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At The Turn Of The Road
by [?]

THE glory has passed from the goldenrod’s plume,
The purple-hued asters still linger in bloom
The birch is bright yellow, the sumachs are red,
The maples like torches aflame overhead.

But what if the joy of the summer is past,
And winter’s wild herald is blowing his blast?
For me dull November is sweeter than May,
For my love is its sunshine,–she meets me to-day!

Will she come? Will the ring-dove return to her nest?
Will the needle swing back from the east or the west?
At the stroke of the hour she will be at her gate;
A friend may prove laggard,–love never comes late.

Do I see her afar in the distance? Not yet.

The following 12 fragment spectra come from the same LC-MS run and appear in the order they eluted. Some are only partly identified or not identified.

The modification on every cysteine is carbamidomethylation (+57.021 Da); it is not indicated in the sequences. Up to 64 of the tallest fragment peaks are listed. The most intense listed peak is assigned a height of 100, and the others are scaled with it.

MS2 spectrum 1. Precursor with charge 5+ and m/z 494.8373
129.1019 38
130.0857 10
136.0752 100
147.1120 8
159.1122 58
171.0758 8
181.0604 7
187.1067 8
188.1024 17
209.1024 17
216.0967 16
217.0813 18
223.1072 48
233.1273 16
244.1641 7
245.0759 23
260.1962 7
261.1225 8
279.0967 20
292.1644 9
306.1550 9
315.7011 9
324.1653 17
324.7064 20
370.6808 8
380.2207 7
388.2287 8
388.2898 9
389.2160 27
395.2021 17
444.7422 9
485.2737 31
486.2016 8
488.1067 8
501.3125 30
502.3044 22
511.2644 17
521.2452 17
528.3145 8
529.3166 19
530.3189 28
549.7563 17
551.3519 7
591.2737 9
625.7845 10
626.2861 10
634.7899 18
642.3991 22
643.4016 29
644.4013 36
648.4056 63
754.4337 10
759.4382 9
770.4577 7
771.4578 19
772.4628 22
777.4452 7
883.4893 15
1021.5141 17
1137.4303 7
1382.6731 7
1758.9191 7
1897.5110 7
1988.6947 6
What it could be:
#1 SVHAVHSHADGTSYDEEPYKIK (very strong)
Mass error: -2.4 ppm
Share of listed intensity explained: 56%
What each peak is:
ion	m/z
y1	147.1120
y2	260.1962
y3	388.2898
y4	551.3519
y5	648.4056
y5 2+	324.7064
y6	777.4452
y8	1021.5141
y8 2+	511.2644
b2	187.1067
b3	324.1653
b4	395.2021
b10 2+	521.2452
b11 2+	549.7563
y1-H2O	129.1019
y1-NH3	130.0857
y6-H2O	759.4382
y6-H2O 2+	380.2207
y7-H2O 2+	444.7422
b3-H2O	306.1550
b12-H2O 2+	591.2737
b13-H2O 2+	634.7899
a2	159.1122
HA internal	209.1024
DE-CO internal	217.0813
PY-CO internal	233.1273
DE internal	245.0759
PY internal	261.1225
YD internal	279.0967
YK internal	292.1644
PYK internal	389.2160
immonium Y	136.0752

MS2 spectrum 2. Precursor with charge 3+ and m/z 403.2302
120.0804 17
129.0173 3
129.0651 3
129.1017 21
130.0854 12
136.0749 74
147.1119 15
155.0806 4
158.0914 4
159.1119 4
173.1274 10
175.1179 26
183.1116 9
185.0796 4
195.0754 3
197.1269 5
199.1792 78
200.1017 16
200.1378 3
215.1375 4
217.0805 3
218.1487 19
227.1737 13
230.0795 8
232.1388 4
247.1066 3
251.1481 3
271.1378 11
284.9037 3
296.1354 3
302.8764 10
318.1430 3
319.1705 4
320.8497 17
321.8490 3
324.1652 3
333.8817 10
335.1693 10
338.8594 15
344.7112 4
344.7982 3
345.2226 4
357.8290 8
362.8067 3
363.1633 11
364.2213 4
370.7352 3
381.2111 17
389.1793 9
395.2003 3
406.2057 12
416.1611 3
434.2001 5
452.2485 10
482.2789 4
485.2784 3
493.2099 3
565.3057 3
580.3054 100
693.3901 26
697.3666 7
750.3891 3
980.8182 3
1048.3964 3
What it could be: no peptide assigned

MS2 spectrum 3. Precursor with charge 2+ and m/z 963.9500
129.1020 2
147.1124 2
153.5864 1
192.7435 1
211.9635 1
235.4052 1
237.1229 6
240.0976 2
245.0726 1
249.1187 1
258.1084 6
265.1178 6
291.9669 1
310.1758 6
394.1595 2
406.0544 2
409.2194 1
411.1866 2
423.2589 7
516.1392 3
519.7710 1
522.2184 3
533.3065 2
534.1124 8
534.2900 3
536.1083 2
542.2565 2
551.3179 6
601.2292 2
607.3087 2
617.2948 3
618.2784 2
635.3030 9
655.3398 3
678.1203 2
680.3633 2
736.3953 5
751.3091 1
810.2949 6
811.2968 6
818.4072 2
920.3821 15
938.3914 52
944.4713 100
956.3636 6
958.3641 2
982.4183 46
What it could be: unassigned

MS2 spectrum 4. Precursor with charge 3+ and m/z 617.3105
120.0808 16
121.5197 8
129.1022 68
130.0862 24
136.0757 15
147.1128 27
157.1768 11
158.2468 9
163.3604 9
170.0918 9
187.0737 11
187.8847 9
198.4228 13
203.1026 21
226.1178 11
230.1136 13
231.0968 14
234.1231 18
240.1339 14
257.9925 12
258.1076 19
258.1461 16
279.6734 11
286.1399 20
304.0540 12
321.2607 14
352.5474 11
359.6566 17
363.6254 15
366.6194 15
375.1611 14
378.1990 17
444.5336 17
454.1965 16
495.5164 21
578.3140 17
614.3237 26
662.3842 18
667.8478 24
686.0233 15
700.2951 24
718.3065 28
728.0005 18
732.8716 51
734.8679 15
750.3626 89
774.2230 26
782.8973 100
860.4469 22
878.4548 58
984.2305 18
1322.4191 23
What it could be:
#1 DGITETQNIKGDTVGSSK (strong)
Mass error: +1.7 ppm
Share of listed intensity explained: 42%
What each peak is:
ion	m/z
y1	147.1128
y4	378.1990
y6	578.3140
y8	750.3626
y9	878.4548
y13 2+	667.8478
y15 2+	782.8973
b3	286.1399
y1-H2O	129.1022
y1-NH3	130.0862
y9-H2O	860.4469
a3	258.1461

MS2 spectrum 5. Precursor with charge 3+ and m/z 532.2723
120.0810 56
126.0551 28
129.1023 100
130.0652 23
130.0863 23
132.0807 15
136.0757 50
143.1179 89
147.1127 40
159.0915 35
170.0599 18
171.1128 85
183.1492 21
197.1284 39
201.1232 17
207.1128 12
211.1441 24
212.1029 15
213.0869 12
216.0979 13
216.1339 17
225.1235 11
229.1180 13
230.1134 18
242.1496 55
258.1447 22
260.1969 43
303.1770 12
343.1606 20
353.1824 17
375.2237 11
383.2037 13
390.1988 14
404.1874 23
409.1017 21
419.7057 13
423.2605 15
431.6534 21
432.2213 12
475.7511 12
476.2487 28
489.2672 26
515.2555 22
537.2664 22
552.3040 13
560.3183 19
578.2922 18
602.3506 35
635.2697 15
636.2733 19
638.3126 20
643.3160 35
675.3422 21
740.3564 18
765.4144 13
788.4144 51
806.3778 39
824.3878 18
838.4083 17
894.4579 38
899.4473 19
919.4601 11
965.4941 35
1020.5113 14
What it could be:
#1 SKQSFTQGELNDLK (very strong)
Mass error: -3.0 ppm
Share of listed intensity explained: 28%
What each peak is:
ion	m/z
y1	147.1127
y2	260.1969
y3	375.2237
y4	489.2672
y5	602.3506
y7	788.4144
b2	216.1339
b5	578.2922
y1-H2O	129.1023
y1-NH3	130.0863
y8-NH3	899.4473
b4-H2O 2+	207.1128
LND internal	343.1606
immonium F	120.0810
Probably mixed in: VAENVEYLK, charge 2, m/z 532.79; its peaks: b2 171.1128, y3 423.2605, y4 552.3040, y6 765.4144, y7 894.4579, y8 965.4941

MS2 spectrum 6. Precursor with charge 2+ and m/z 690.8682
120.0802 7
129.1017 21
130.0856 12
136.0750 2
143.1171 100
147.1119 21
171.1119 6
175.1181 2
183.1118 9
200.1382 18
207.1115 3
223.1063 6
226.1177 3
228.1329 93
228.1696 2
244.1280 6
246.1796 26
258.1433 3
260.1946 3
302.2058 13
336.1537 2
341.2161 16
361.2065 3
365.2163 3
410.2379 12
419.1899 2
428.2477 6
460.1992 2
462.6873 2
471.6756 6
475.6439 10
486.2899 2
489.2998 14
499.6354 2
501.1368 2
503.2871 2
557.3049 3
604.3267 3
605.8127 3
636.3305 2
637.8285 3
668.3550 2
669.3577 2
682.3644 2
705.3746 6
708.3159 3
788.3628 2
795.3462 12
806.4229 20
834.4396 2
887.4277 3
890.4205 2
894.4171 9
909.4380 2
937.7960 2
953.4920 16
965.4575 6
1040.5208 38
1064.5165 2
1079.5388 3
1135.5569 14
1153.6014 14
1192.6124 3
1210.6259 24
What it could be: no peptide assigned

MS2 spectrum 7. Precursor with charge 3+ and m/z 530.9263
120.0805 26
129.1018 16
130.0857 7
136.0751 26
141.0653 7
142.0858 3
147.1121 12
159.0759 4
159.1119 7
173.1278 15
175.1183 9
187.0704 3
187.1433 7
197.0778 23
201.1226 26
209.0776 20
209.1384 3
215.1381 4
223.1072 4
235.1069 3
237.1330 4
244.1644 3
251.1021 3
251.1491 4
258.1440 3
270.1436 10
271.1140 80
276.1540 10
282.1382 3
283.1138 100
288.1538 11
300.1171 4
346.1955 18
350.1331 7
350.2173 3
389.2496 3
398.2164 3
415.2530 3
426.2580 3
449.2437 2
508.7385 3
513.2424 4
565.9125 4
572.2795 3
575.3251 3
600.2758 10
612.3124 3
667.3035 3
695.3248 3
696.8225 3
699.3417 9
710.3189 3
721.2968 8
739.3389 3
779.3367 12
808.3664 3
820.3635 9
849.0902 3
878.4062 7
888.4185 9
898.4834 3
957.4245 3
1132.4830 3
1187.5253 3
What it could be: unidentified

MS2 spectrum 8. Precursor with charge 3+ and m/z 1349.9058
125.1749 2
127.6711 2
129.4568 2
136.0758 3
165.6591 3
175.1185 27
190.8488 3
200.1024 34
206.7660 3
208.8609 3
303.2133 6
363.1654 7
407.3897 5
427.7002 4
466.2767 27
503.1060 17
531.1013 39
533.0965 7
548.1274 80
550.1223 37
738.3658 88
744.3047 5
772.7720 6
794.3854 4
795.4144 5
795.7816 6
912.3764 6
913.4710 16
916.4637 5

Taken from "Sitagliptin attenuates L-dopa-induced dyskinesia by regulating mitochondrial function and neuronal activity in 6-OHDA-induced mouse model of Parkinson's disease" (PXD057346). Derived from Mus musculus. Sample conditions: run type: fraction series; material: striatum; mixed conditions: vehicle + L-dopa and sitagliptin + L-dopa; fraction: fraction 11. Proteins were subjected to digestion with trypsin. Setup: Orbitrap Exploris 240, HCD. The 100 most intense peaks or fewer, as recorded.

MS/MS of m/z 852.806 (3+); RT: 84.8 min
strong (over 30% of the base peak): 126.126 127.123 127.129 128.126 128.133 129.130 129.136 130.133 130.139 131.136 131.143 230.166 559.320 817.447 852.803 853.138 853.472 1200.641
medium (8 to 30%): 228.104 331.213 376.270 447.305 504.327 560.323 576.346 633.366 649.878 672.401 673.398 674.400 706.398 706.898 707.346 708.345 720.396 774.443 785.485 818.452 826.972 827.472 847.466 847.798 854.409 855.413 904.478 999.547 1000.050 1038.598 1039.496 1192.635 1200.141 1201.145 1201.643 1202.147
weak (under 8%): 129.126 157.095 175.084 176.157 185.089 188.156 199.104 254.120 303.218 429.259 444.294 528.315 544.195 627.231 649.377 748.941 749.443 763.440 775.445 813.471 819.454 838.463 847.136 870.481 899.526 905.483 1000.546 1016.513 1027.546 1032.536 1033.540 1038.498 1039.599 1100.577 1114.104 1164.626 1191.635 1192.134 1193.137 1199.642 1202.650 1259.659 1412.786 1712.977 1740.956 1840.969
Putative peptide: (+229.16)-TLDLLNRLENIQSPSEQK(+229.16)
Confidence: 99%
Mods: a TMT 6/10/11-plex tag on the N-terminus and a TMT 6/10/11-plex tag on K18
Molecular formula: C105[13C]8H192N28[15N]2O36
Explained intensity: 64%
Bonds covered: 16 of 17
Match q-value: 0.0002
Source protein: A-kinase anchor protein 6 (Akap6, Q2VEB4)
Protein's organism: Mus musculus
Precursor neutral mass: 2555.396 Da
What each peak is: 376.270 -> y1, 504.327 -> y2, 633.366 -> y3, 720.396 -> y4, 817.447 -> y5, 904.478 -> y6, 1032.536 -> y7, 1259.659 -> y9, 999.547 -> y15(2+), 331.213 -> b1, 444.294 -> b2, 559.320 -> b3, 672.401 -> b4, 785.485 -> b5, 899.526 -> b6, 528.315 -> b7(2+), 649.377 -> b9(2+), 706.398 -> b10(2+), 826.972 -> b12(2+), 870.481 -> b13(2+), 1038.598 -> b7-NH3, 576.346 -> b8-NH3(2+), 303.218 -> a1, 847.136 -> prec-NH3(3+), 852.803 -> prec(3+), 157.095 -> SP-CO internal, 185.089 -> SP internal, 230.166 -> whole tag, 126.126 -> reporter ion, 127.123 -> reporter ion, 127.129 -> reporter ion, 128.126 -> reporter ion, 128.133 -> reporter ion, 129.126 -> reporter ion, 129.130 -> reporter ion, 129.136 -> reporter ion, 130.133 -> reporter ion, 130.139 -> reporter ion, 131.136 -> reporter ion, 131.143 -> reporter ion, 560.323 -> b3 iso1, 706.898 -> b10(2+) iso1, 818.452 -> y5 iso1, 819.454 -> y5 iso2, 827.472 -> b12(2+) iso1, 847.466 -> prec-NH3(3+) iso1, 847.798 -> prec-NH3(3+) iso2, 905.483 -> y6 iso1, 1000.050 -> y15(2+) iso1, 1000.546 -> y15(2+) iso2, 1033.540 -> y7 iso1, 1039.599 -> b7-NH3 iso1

Too early! Too early! She could not forget!
When I cross the old bridge where the brook overflowed,
She will flash full in sight at the turn of the road.

I pass the low wall where the ivy entwines;
I tread the brown pathway that leads through the pines;
I haste by the boulder that lies in the field,
Where her promise at parting was lovingly sealed.

Will she come by the hillside or round through the wood?
Will she wear her brown dress or her mantle and hood?
The minute draws near,–but her watch may go wrong;
My heart will be asking, What keeps her so long?

Why doubt for a moment? More shame if I do!
Why question? Why tremble? Are angels more true?
She would come to the lover who calls her his own
Though she trod in the track of a whirling cyclone!

I crossed the old bridge ere the minute had passed.
I looked: lo! my Love stood before me at last.
Her eyes, how they sparkled, her cheeks, how they glowed,
As we met, face to face, at the turn of the road!